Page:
Threaded through the film is an association between a woman’s voice repeating the phrase “Kill the spiders;” a tattoo of a spider’s web on a worker’s arm; and a web-like road map of London. It gradually transpires that the woman saying “Kill the spiders” was telling a story about her father having to kill the spiders in the toilet before she could use it. In a concrete sense, the spiders were an unwelcome infestation in the woman’s life; in the figurative sense that Smith invites us to consider, the residents of the demolished houses are the spiders that need to be eradicated to enable London’s top-down infrastructural development.
Unusually for Smith, the film is set to music, an eloquent “Different Trains”-esque soundtrack by composer Jocelyn Pook that complements Smith’s language by harmonizing snatches of speech with emotive strings. The cumulative effect of Smith and Pook’s fugue of ambiguous vocal and visual imagery is both wry and moving. As with The Girl Chewing Gum, Hackney Marshes, and many of Smith’s other films, Blight is unconcerned with taking a definite stance on the processes of gentrification, development, and displacement: It seeks instead to crystallize the perspectives and emotions involved.
If Blight represents a sort of apex of Smith’s artistry, demonstrating the almost symphonic or mock-epic effects to which his formalist and documentary processes could be harnessed, The Hotel Diaries is a departure that may, in an admittedly odd way, be his most accomplished and is certainly his most prescient film. In this series of films, which are almost like vlogs avant la lettre, Smith records hotel rooms in single, uninterrupted handheld takes while he muses, apparently unscripted, about the news of the day, his recent experiences, and other banalities. Though he touches on many topics, the films centre primarily on the war on terror and the related Israel–Palestine conflict, media complicity in manufacturing consent for it, and the cozy relationship between Tony Blair and George W. Bush.
There is little in the experimental canon, even among diary filmmakers, that is quite so guileless and transparent and improvisational and downright uninterested in aesthetics. Today, the visual culture of Zoom and vlogs, in which visual and vocal imperfections are signs of intimacy and honesty rather than unprofessionalism, is such that The Hotel Diaries feels natural. The film feels like a sort of companion piece to Eliot Weinberger’s classic London Review of Books article “What I Heard About Iraq,” in which he dryly recounts state and media messaging about Iraq as it filtered down in piecemeal propaganda soundbites to the truth-deprived public. Smith does something similar, cataloguing his perceptions and thoughts on the war and, in so doing, reflecting on the propaganda apparatus in which he—and we—were embedded.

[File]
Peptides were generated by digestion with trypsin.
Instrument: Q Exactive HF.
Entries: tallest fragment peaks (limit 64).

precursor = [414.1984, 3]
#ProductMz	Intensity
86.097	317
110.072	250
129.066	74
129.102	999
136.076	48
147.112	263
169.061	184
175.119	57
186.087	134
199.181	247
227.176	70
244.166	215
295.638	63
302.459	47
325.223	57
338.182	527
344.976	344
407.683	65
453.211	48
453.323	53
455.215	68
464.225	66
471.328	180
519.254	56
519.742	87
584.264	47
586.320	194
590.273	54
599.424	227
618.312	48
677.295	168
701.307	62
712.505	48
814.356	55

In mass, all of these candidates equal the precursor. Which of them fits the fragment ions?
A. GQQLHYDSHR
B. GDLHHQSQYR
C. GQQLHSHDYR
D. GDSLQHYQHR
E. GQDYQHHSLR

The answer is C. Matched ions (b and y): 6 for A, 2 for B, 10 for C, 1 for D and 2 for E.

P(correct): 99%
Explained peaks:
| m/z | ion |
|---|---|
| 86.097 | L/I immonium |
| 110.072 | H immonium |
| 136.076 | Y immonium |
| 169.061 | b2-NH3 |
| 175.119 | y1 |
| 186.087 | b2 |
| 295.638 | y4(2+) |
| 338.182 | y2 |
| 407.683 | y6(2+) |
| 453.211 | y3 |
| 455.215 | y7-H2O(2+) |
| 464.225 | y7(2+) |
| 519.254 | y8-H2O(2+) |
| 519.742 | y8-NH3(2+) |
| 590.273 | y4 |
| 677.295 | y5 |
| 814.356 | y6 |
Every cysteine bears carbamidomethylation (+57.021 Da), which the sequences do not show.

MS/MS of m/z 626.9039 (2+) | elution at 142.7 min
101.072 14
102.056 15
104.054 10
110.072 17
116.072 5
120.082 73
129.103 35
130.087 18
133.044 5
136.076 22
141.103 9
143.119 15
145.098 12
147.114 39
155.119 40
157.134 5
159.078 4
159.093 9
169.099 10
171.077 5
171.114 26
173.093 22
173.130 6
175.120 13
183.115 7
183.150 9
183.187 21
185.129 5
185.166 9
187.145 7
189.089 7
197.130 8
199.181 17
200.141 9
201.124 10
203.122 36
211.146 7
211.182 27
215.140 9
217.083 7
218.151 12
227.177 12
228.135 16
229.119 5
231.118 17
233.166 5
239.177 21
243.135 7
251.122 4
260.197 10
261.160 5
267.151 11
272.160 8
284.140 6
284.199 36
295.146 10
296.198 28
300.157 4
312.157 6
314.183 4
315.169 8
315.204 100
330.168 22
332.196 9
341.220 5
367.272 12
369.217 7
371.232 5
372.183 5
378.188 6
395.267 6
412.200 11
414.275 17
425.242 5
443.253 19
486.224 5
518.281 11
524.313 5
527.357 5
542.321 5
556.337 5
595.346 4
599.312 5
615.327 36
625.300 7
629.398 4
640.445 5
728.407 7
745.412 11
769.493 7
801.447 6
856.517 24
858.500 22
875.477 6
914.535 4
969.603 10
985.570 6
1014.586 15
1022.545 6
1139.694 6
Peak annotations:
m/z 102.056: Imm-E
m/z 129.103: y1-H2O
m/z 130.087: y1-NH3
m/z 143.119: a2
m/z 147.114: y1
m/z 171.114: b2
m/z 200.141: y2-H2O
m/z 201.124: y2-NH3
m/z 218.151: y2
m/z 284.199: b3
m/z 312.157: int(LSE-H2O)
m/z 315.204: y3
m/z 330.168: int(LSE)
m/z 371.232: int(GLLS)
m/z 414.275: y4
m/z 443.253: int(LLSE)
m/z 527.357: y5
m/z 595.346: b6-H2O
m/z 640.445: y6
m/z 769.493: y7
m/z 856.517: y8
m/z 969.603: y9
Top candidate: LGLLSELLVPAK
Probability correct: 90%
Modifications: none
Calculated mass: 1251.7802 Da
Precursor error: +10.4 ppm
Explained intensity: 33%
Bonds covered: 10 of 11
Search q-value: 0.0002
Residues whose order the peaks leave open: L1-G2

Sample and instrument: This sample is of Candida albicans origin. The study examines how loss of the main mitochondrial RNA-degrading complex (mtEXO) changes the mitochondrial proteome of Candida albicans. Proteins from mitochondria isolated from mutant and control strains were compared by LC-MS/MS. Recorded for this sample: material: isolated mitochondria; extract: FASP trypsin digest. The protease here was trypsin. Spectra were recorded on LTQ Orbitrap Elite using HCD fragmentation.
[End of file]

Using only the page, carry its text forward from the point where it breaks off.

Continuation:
Though the series concludes where it began, in Cork, Ireland, the climax (if such a term applies) occurs in Palestine, where, even in such close proximity to the victims of imperialist aggression and having to confront some of its violence himself at the area’s infamous checkpoints, Smith recognizes his privileged position as a white, British, male artist: Even in the same physical space, there is an insurmountable gulf in subjective location, imposed by imperial will.
The prescience of Smith’s aesthetics becomes clear again in two of his most recent films, Citadel and Covid Messages (2020). For most artists, addressing the COVID-19 pandemic required some shift in method; for Smith, having worked in isolation, critiquing society and technology from his bedroom window or the streets of his neighbourhood, it required only the slightest one.
Citadel is shot entirely from Smith’s window during the pandemic lockdown and shows a picturesque view of the City of London, the UK’s financial centre and its real seat of power, paired with fragments of speeches by then-Prime Minister Boris Johnson emphasizing buying, selling, and blithely going about “business as usual”—and not, for instance, health—as the basis of human society. It picks up themes from The Black Tower and Blight: Buildings seem to come alive, whether through lights flickering mysteriously in windows or through the City’s inanimate skyscrapers made to loom out of the fog in sync with Johnson’s exhortations to “buy and sell.” It also picks up themes from Blight and Hotel Diaries: Here is a film that could not be more domestic and yet manages to address systemic issues that affect entire societies.
Covid Messages, for its part, parodies Johnson’s blustering rhetoric by forcing him to repeat words and phrases that quickly became COVID-era clichés—”hands, face, space”—and juxtaposes Smith solemnly singing “Happy Birthday” to a mournful tune with Johnson, seemingly boring himself at the podium, instructing Brits to wash their hands with soap and hot water for the length of time it takes to sing “Happy Birthday” twice. Smith is, as ever, immaculately unimpressed with this sort of brashness and pomposity and employs Martin Arnold-esque techniques to poke fun at it all.
It’s in this borderland between the serious and the comic, the real and the imagined, the personal and the political, the structural film and the documentary, that Smith’s work stakes a claim to something uniquely Smithian. His formal ingenuity, while aligning him with structuralist filmmaking, transcends the merely formal experiment—his work is always anchored within a milieu, itself constantly changing, subject to forces that menace it from above like the titular black tower, while Smith remains in the centre, observing from a constant vantage point.